The role of credit-fuelled property booms in the Global Crisis has received much high-profile attention in recent years. Using data on Irish small and medium enterprises, this column highlights an additional channel through which such booms can impact post-crisis growth. Firms having difficulty repaying their property-related debts divert resources away from hiring and investment. Property booms thereby induce misallocation of resources in both the boom and the bust.
There is an urgent need to understand why many households in the US do not hold a bank account. This column argues that supply-side factors – standard bank practices that ration certain households – play a role in this. The evidence comes from the staggered interstate branching deregulation after 1994 that provides an exogenous shock on bank competition. Further findings suggest that access to bank accounts improves access to credit without translating into higher ratios of debt to income.
Using a new, unique, and comprehensive data set that covers close to 19,000 Chinese ODI deals from 1998 to 2011, we find that in contrast to the common perception, over half of the ODI deals are in service sectors, with many of them appearing to be related to export promotion. Ex ante larger, more productive, and more export-intensive firms are more likely to start investing abroad. Ex post, ODI appears to enhance firm performance (i.e., total factor productivity, employment, export intensity, and product innovation). Empirical analysis based on firms’ trade transaction data shows a significantly positive effect of ODI on firms’ trade performance, but little technology transfer.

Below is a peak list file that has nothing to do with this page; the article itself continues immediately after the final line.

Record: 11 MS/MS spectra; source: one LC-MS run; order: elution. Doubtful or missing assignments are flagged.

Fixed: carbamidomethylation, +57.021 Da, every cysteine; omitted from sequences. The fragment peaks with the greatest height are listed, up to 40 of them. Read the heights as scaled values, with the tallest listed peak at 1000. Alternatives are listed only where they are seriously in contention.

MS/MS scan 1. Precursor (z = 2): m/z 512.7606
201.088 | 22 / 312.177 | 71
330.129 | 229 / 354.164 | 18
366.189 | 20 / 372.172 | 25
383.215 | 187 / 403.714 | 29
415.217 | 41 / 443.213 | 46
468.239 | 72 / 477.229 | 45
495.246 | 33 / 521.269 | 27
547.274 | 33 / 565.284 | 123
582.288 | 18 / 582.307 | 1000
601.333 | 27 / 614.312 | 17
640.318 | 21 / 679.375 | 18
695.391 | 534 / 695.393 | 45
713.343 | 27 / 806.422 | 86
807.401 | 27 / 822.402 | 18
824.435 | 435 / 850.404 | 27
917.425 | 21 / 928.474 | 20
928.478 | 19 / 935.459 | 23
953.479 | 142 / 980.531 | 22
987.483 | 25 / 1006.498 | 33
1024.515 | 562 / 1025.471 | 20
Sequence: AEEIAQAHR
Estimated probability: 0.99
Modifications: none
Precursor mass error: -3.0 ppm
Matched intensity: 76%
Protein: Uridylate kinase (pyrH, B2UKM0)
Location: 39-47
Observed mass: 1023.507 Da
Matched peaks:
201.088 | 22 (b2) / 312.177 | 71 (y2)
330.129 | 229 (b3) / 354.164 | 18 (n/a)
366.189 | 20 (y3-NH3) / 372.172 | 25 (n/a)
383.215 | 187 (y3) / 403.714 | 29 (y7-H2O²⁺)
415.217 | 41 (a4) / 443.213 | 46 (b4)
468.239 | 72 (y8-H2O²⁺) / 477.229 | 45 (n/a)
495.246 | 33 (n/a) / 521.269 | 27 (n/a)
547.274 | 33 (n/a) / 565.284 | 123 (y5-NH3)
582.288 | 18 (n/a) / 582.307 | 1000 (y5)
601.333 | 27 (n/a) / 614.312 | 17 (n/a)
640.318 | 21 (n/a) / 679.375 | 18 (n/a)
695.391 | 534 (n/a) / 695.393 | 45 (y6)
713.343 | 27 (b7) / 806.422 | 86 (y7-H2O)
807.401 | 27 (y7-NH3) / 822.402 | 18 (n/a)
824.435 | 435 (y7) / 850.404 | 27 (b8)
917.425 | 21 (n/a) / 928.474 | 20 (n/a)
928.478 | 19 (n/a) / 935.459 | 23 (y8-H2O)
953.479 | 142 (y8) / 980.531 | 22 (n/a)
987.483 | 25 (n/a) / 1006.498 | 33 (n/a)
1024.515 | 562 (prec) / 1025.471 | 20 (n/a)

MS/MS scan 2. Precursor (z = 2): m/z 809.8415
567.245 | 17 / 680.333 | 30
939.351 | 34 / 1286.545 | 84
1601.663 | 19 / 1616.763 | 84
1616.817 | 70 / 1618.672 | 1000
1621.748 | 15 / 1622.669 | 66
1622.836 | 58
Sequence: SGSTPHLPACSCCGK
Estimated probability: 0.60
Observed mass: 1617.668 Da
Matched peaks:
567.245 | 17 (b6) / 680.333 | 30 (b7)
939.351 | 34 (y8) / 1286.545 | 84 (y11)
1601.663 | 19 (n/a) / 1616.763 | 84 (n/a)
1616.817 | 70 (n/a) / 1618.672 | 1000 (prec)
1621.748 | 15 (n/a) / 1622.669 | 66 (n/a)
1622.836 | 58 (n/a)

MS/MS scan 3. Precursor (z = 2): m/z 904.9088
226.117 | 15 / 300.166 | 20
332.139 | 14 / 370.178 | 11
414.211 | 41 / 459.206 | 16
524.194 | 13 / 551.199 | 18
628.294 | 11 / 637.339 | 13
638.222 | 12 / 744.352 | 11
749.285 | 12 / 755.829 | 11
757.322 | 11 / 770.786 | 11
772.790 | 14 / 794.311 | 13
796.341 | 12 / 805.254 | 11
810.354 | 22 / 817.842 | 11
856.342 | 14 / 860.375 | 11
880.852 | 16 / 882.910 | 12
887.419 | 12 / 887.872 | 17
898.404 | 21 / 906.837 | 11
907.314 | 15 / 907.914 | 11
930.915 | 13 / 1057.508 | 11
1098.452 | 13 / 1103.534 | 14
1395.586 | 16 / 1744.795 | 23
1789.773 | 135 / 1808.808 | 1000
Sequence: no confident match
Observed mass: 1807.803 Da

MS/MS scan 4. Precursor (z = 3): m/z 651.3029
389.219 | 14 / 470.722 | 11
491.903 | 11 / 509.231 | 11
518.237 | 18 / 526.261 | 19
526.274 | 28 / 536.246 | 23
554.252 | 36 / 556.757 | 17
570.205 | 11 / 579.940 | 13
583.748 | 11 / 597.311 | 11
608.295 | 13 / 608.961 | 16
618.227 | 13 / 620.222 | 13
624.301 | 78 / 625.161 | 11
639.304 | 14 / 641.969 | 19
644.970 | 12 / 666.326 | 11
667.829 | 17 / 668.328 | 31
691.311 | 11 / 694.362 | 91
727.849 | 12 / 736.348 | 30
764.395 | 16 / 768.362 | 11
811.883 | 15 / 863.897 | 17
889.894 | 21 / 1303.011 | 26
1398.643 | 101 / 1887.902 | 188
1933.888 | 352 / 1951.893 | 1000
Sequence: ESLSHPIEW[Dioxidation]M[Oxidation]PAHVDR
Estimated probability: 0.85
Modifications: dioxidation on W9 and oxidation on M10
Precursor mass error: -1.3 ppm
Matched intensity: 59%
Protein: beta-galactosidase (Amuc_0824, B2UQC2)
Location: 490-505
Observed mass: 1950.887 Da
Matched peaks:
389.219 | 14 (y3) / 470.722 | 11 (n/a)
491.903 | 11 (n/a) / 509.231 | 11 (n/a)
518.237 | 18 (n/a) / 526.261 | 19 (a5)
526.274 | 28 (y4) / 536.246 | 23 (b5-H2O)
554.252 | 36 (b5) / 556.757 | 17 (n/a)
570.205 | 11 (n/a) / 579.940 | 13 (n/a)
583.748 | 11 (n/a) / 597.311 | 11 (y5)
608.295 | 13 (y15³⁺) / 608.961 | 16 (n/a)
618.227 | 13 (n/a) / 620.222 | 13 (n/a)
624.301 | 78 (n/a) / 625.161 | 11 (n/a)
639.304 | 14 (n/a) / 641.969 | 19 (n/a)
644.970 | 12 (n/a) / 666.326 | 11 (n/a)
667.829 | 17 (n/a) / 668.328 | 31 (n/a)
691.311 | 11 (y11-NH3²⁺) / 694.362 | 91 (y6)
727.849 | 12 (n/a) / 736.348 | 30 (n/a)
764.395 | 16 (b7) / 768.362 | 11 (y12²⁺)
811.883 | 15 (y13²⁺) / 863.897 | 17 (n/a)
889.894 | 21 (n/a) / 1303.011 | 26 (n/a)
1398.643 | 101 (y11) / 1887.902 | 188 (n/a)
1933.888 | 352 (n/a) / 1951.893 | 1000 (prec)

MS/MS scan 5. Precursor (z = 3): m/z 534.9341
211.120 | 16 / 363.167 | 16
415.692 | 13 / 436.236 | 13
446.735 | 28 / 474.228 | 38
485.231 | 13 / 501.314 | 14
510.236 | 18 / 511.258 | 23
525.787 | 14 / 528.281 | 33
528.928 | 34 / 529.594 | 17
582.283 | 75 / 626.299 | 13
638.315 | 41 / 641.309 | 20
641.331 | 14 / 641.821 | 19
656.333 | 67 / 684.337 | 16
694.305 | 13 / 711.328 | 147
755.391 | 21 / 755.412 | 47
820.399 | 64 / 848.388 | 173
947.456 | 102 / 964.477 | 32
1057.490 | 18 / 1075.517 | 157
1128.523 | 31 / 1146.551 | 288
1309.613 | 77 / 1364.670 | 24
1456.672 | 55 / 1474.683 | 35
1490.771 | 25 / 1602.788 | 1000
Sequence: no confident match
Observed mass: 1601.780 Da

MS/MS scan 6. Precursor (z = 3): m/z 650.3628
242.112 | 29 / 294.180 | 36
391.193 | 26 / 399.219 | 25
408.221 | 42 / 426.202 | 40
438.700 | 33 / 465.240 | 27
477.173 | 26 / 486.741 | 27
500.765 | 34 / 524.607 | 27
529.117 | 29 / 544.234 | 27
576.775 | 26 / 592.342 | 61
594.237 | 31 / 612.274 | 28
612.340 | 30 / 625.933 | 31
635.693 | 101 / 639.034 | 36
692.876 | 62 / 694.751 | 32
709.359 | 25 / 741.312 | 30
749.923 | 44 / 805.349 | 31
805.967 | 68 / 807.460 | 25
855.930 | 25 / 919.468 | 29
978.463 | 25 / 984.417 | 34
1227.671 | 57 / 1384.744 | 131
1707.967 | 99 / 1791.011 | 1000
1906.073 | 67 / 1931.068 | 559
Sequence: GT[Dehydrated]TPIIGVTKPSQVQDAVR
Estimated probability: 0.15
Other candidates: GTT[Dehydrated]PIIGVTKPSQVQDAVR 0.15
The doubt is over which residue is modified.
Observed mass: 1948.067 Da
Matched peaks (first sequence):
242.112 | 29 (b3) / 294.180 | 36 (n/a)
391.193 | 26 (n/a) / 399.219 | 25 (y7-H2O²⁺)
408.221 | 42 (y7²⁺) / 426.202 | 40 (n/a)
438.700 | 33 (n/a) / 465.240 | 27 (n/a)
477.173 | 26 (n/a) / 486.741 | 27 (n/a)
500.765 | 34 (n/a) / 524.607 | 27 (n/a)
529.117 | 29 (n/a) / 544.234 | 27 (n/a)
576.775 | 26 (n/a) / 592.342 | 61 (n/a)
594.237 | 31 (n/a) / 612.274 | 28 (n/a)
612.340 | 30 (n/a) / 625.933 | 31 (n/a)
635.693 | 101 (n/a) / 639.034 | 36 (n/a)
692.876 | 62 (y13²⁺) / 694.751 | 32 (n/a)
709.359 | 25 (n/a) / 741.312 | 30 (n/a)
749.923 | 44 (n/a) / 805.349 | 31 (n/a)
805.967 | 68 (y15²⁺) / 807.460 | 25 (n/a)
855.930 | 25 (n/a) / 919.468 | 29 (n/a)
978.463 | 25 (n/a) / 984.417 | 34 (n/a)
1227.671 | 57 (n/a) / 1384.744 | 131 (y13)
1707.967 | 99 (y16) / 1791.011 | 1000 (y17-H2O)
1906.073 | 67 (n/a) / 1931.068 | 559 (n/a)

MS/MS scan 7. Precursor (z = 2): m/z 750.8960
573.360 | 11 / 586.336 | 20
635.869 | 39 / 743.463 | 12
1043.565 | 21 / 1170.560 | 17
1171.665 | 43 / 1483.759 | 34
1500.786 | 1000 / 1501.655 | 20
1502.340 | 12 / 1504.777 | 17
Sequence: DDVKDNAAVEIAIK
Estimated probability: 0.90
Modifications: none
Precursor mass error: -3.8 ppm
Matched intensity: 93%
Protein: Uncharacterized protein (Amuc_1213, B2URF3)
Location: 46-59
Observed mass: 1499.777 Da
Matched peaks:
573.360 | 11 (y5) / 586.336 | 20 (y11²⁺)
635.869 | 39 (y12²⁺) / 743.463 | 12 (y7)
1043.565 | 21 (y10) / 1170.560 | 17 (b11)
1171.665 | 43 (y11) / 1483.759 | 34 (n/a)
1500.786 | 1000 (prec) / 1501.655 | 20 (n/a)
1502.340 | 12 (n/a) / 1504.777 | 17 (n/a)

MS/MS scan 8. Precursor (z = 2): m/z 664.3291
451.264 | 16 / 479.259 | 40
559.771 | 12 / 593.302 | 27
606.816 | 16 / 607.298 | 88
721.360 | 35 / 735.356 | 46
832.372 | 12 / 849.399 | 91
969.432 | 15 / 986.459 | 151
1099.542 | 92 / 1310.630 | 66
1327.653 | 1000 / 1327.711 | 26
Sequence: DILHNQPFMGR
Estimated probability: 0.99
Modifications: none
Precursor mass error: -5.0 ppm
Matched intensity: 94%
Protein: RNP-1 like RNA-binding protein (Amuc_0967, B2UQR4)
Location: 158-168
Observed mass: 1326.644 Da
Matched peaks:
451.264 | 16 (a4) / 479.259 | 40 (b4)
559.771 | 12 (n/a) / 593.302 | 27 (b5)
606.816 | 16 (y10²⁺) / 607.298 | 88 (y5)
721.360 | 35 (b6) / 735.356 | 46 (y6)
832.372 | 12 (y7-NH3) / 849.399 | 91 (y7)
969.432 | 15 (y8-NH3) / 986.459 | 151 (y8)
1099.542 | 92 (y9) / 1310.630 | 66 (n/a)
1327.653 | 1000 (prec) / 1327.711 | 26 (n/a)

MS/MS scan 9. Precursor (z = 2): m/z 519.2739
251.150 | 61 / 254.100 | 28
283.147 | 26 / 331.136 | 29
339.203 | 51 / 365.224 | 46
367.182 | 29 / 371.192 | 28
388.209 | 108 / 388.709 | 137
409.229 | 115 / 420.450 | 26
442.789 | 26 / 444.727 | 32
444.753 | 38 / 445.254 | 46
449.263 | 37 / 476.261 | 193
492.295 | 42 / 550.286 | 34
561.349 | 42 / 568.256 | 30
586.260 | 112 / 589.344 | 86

The impact of education on earnings over the life cycle is a critical factor for policy decisions ranging from education to taxation and pensions. This column exploits a unique Norwegian population panel data set to estimate an internal rate of return to additional schooling of about 10%. The standard Mincer-regression approach is also shown to substantially underestimate schooling’s rate of return.
Many high-paying jobs in the US cannot be filled, raising concerns about an existing skills gap. However, this column does not find evidence in support of serious skills gap or shortages in the US labour force. Similarly to other developed economies, the prevailing situation in the US is due to skill mismatches. This could have implications for students and their tuition-paying families.
Other Recent Articles:
- Finance sector wages: high and rising rent extraction
- Finance at the speed of light
- Systemic risk in Europe
- Endowments for war in 1914
- Social norms and the enforcement of laws
- Prometheus unbound? The modest benefits of entry deregulation in Portugal
- Deep roots matter for prosperity, but so do current policies
- Entry and exit in OTC derivatives markets
- EU trade deals with developing nations: Missed opportunities
- Shadow banking and the economy
- Exchange rate pass-through using highly disaggregated micro-data
- Restoring financial stability with economic growth
- Price setting in online markets
- Fixing international corporate taxation
- Exchange rate pass-through in developing and emerging markets
- International reserves before and after the Global Crisis: Is there no end to hoarding?
- Eurozone recovery: there are no shortcuts
- Making Vox accessible to undergraduates: VoxEU Course Companions
- Is the ECB doing QE?
- No miracles in southern Eurozone without resource reallocation